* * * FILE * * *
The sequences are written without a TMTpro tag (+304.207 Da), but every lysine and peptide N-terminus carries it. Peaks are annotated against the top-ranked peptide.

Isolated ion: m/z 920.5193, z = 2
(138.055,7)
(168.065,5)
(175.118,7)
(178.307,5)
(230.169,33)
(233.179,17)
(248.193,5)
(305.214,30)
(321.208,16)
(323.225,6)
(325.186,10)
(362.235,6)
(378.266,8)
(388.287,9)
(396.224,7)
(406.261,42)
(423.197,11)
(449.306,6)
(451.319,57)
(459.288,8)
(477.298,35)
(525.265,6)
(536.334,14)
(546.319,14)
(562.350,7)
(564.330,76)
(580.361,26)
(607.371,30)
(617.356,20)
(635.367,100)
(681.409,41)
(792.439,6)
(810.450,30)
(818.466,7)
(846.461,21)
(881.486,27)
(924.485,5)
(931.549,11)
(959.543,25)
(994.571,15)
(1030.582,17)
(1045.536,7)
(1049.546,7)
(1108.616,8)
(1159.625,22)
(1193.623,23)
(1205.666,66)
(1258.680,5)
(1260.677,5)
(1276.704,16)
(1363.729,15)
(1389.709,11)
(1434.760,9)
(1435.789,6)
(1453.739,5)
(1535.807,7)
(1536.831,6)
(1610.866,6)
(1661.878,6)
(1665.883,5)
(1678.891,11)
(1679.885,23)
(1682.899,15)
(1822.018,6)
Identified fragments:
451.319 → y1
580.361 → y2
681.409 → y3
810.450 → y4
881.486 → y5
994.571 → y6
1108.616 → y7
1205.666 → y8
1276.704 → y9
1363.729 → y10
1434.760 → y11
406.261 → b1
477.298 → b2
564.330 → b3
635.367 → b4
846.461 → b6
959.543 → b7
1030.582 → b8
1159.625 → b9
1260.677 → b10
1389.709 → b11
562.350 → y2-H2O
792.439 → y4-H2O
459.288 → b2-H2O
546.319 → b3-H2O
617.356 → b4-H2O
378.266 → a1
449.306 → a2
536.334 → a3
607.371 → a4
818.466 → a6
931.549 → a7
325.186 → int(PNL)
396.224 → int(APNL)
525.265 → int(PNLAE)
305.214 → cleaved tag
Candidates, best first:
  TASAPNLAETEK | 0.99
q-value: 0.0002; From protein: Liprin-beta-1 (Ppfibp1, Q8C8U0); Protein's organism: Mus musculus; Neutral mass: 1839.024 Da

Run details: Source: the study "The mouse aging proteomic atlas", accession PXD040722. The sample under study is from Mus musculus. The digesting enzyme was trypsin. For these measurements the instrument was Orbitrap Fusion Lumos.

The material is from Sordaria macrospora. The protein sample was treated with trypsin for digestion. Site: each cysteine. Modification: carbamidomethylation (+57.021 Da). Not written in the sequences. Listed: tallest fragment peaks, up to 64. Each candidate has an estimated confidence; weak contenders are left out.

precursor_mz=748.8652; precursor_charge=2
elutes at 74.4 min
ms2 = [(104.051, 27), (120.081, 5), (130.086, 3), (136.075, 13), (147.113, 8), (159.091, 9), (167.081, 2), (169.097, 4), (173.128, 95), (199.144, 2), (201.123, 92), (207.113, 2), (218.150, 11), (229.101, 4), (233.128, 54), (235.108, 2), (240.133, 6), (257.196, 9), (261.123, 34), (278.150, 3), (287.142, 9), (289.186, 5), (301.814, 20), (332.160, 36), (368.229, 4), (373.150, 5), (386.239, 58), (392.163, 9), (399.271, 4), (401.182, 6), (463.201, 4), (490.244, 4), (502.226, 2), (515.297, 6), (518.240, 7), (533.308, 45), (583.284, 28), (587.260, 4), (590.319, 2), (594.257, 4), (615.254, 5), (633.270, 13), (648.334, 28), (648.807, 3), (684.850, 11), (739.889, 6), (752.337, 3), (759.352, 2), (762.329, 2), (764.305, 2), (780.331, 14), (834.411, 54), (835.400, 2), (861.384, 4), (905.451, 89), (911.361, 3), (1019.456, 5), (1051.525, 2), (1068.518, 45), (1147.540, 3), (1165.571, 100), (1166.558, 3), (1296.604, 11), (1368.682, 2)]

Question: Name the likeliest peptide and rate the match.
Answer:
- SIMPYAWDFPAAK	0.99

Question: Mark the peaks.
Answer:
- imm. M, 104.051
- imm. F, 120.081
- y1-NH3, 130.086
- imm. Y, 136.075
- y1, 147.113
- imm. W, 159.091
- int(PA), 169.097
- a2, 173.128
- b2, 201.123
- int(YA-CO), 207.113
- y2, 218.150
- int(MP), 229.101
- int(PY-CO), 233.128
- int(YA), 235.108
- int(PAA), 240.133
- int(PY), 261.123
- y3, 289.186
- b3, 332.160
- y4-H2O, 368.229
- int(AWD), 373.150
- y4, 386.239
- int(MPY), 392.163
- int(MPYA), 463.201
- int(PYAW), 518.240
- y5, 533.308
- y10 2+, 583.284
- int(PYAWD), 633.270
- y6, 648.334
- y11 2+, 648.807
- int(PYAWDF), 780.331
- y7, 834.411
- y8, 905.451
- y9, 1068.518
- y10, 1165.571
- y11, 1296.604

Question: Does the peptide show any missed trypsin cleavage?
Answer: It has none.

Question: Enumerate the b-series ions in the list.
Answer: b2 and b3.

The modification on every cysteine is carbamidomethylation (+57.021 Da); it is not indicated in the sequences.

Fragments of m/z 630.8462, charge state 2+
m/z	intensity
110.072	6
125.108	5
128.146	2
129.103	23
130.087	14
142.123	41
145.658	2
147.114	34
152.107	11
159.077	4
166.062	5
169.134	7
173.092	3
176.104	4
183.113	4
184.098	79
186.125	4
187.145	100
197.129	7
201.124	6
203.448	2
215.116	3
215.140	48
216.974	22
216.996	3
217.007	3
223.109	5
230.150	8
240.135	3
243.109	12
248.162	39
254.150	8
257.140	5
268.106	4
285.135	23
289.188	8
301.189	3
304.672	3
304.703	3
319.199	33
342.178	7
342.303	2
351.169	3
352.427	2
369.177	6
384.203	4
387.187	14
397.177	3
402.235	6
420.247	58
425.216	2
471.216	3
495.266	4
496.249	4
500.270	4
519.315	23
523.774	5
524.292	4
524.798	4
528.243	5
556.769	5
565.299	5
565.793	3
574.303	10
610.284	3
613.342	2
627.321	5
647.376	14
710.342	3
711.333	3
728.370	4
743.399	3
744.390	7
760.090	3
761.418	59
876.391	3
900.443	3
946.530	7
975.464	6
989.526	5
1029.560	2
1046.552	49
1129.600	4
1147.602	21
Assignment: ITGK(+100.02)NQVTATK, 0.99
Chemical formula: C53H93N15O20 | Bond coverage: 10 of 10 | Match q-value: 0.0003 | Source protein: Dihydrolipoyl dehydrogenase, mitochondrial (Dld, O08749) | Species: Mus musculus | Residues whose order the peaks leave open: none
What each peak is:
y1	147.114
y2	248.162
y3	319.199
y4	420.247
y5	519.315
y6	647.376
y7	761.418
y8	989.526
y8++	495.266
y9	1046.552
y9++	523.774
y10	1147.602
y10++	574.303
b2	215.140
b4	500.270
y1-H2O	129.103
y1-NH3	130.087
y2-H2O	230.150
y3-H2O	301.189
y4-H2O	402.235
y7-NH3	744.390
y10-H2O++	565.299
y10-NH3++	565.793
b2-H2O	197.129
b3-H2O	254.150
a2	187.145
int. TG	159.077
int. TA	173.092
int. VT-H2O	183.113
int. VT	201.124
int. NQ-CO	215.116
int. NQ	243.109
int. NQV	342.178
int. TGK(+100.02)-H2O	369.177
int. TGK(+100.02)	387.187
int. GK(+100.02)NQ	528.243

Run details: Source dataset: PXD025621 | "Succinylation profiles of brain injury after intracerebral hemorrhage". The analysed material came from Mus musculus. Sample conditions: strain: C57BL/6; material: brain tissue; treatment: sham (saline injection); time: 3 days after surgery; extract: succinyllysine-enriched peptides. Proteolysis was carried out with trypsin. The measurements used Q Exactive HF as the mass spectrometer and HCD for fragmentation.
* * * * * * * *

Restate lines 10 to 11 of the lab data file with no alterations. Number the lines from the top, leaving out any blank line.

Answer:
(305.214,30)
(321.208,16)